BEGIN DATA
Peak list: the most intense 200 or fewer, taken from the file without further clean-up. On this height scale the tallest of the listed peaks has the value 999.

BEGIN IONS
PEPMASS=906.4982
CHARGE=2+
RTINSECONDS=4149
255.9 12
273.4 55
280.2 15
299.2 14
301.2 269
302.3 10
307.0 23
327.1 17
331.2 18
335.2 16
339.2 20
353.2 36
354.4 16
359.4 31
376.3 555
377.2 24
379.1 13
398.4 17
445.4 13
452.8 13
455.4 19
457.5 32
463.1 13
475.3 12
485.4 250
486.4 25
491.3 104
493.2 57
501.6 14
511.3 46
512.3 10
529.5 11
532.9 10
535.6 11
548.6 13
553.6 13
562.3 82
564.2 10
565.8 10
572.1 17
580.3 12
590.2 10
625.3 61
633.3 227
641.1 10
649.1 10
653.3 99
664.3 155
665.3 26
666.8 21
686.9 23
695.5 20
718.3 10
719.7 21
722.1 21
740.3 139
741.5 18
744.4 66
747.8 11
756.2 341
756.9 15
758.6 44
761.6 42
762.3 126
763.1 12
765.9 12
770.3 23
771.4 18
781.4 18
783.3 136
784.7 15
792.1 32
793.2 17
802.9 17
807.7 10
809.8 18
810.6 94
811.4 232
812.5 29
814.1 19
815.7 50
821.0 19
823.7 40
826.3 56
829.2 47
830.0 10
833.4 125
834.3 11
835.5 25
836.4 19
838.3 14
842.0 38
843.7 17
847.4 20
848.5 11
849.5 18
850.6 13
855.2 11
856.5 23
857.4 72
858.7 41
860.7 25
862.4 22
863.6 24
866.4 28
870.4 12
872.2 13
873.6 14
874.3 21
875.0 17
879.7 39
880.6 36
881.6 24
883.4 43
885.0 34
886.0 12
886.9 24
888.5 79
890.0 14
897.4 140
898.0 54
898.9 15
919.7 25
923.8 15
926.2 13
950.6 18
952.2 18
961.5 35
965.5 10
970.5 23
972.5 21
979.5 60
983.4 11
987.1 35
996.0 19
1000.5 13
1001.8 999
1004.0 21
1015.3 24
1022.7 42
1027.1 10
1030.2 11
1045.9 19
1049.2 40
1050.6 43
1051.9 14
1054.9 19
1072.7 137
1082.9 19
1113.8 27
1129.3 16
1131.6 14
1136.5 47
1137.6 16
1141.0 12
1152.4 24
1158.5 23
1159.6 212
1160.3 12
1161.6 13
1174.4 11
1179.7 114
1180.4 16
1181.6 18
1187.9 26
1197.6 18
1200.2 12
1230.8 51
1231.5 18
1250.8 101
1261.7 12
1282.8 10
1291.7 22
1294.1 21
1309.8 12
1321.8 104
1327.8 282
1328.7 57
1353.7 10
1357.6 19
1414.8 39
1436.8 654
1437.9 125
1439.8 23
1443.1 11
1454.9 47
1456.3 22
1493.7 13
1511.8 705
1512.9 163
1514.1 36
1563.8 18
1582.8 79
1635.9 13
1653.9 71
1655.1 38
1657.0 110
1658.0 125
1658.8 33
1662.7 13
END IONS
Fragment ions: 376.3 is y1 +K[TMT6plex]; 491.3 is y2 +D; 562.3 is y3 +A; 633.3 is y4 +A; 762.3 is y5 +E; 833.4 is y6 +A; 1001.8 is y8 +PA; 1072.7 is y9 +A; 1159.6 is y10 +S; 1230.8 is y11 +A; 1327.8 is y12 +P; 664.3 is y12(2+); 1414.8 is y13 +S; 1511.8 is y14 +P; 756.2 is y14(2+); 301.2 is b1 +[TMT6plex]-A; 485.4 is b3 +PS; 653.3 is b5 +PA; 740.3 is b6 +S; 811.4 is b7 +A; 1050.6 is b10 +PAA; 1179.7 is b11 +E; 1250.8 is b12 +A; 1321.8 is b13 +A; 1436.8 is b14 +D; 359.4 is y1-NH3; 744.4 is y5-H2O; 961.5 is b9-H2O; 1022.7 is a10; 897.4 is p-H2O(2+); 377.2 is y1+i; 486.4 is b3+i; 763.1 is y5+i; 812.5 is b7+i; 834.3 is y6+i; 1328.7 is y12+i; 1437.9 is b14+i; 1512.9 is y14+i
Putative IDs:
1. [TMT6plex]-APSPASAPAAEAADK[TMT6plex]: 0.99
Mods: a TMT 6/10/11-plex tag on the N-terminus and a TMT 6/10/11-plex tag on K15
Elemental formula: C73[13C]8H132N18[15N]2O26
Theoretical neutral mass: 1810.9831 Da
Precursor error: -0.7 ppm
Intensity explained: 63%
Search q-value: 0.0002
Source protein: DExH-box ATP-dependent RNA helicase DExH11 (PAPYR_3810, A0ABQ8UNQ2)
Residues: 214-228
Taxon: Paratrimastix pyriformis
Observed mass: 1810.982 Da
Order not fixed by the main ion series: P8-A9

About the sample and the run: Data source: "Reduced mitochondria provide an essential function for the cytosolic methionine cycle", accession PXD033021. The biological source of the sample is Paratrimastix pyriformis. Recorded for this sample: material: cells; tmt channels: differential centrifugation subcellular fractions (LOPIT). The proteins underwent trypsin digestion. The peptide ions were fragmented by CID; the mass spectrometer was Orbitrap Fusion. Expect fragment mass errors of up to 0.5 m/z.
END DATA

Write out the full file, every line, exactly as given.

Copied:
Peak list: the most intense 200 or fewer, taken from the file without further clean-up. On this height scale the tallest of the listed peaks has the value 999.

BEGIN IONS
PEPMASS=906.4982
CHARGE=2+
RTINSECONDS=4149
255.9 12
273.4 55
280.2 15
299.2 14
301.2 269
302.3 10
307.0 23
327.1 17
331.2 18
335.2 16
339.2 20
353.2 36
354.4 16
359.4 31
376.3 555
377.2 24
379.1 13
398.4 17
445.4 13
452.8 13
455.4 19
457.5 32
463.1 13
475.3 12
485.4 250
486.4 25
491.3 104
493.2 57
501.6 14
511.3 46
512.3 10
529.5 11
532.9 10
535.6 11
548.6 13
553.6 13
562.3 82
564.2 10
565.8 10
572.1 17
580.3 12
590.2 10
625.3 61
633.3 227
641.1 10
649.1 10
653.3 99
664.3 155
665.3 26
666.8 21
686.9 23
695.5 20
718.3 10
719.7 21
722.1 21
740.3 139
741.5 18
744.4 66
747.8 11
756.2 341
756.9 15
758.6 44
761.6 42
762.3 126
763.1 12
765.9 12
770.3 23
771.4 18
781.4 18
783.3 136
784.7 15
792.1 32
793.2 17
802.9 17
807.7 10
809.8 18
810.6 94
811.4 232
812.5 29
814.1 19
815.7 50
821.0 19
823.7 40
826.3 56
829.2 47
830.0 10
833.4 125
834.3 11
835.5 25
836.4 19
838.3 14
842.0 38
843.7 17
847.4 20
848.5 11
849.5 18
850.6 13
855.2 11
856.5 23
857.4 72
858.7 41
860.7 25
862.4 22
863.6 24
866.4 28
870.4 12
872.2 13
873.6 14
874.3 21
875.0 17
879.7 39
880.6 36
881.6 24
883.4 43
885.0 34
886.0 12
886.9 24
888.5 79
890.0 14
897.4 140
898.0 54
898.9 15
919.7 25
923.8 15
926.2 13
950.6 18
952.2 18
961.5 35
965.5 10
970.5 23
972.5 21
979.5 60
983.4 11
987.1 35
996.0 19
1000.5 13
1001.8 999
1004.0 21
1015.3 24
1022.7 42
1027.1 10
1030.2 11
1045.9 19
1049.2 40
1050.6 43
1051.9 14
1054.9 19
1072.7 137
1082.9 19
1113.8 27
1129.3 16
1131.6 14
1136.5 47
1137.6 16
1141.0 12
1152.4 24
1158.5 23
1159.6 212
1160.3 12
1161.6 13
1174.4 11
1179.7 114
1180.4 16
1181.6 18
1187.9 26
1197.6 18
1200.2 12
1230.8 51
1231.5 18
1250.8 101
1261.7 12
1282.8 10
1291.7 22
1294.1 21
1309.8 12
1321.8 104
1327.8 282
1328.7 57
1353.7 10
1357.6 19
1414.8 39
1436.8 654
1437.9 125
1439.8 23
1443.1 11
1454.9 47
1456.3 22
1493.7 13
1511.8 705
1512.9 163
1514.1 36
1563.8 18
1582.8 79
1635.9 13
1653.9 71
1655.1 38
1657.0 110
1658.0 125
1658.8 33
1662.7 13
END IONS
Fragment ions: 376.3 is y1 +K[TMT6plex]; 491.3 is y2 +D; 562.3 is y3 +A; 633.3 is y4 +A; 762.3 is y5 +E; 833.4 is y6 +A; 1001.8 is y8 +PA; 1072.7 is y9 +A; 1159.6 is y10 +S; 1230.8 is y11 +A; 1327.8 is y12 +P; 664.3 is y12(2+); 1414.8 is y13 +S; 1511.8 is y14 +P; 756.2 is y14(2+); 301.2 is b1 +[TMT6plex]-A; 485.4 is b3 +PS; 653.3 is b5 +PA; 740.3 is b6 +S; 811.4 is b7 +A; 1050.6 is b10 +PAA; 1179.7 is b11 +E; 1250.8 is b12 +A; 1321.8 is b13 +A; 1436.8 is b14 +D; 359.4 is y1-NH3; 744.4 is y5-H2O; 961.5 is b9-H2O; 1022.7 is a10; 897.4 is p-H2O(2+); 377.2 is y1+i; 486.4 is b3+i; 763.1 is y5+i; 812.5 is b7+i; 834.3 is y6+i; 1328.7 is y12+i; 1437.9 is b14+i; 1512.9 is y14+i
Putative IDs:
1. [TMT6plex]-APSPASAPAAEAADK[TMT6plex]: 0.99
Mods: a TMT 6/10/11-plex tag on the N-terminus and a TMT 6/10/11-plex tag on K15
Elemental formula: C73[13C]8H132N18[15N]2O26
Theoretical neutral mass: 1810.9831 Da
Precursor error: -0.7 ppm
Intensity explained: 63%
Search q-value: 0.0002
Source protein: DExH-box ATP-dependent RNA helicase DExH11 (PAPYR_3810, A0ABQ8UNQ2)
Residues: 214-228
Taxon: Paratrimastix pyriformis
Observed mass: 1810.982 Da
Order not fixed by the main ion series: P8-A9

About the sample and the run: Data source: "Reduced mitochondria provide an essential function for the cytosolic methionine cycle", accession PXD033021. The biological source of the sample is Paratrimastix pyriformis. Recorded for this sample: material: cells; tmt channels: differential centrifugation subcellular fractions (LOPIT). The proteins underwent trypsin digestion. The peptide ions were fragmented by CID; the mass spectrometer was Orbitrap Fusion. Expect fragment mass errors of up to 0.5 m/z.